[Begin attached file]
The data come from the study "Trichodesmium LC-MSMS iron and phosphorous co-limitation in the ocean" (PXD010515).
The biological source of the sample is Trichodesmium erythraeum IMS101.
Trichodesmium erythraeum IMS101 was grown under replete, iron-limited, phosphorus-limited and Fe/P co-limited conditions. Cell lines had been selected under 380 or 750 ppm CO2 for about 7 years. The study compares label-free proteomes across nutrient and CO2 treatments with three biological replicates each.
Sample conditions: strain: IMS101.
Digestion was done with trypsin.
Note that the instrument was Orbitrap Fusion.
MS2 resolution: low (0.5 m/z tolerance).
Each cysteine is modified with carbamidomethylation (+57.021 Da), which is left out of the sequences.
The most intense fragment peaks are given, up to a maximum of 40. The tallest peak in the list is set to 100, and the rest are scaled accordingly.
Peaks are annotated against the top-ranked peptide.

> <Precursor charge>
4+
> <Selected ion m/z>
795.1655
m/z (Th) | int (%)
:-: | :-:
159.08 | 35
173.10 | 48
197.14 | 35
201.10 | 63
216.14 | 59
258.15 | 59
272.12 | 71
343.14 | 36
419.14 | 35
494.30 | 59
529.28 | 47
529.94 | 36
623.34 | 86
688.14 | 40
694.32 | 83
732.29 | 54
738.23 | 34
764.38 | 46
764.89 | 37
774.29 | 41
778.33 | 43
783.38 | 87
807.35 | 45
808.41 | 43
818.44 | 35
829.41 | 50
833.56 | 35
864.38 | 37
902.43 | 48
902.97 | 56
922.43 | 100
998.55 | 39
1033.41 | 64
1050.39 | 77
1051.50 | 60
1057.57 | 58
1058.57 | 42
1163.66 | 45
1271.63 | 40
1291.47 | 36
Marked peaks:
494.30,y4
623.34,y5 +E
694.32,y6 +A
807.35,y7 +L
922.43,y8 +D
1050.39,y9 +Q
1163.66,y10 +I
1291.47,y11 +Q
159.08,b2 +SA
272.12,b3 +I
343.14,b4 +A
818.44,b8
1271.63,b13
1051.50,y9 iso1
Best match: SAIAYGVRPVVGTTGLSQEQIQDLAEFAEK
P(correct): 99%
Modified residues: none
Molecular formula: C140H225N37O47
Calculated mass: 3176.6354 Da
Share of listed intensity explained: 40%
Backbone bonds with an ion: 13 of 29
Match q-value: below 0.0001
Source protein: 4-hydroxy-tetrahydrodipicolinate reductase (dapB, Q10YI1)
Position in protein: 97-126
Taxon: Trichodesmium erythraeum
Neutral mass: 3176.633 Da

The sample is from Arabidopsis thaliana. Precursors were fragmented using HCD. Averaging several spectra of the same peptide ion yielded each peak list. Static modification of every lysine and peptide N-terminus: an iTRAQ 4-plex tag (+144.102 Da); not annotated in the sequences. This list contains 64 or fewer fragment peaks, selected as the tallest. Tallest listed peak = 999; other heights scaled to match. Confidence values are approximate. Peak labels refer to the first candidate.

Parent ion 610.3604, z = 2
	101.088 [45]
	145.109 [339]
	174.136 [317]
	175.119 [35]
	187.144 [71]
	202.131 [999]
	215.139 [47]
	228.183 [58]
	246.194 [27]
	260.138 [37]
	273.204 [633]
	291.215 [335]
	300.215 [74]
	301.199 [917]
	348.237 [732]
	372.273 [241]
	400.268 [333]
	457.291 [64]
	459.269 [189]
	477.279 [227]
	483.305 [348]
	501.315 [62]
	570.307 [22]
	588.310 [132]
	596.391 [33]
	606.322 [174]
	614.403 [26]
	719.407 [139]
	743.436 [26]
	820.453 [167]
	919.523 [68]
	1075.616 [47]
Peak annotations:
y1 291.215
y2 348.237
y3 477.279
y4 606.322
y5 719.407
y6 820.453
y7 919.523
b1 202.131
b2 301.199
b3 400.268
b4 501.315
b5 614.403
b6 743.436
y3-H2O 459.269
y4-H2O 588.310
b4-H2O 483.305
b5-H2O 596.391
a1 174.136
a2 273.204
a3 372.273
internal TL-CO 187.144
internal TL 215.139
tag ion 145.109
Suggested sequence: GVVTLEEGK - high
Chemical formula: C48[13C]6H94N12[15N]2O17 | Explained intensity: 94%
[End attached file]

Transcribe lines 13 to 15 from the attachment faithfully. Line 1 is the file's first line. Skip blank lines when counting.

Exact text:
> <Selected ion m/z>
795.1655
m/z (Th) | int (%)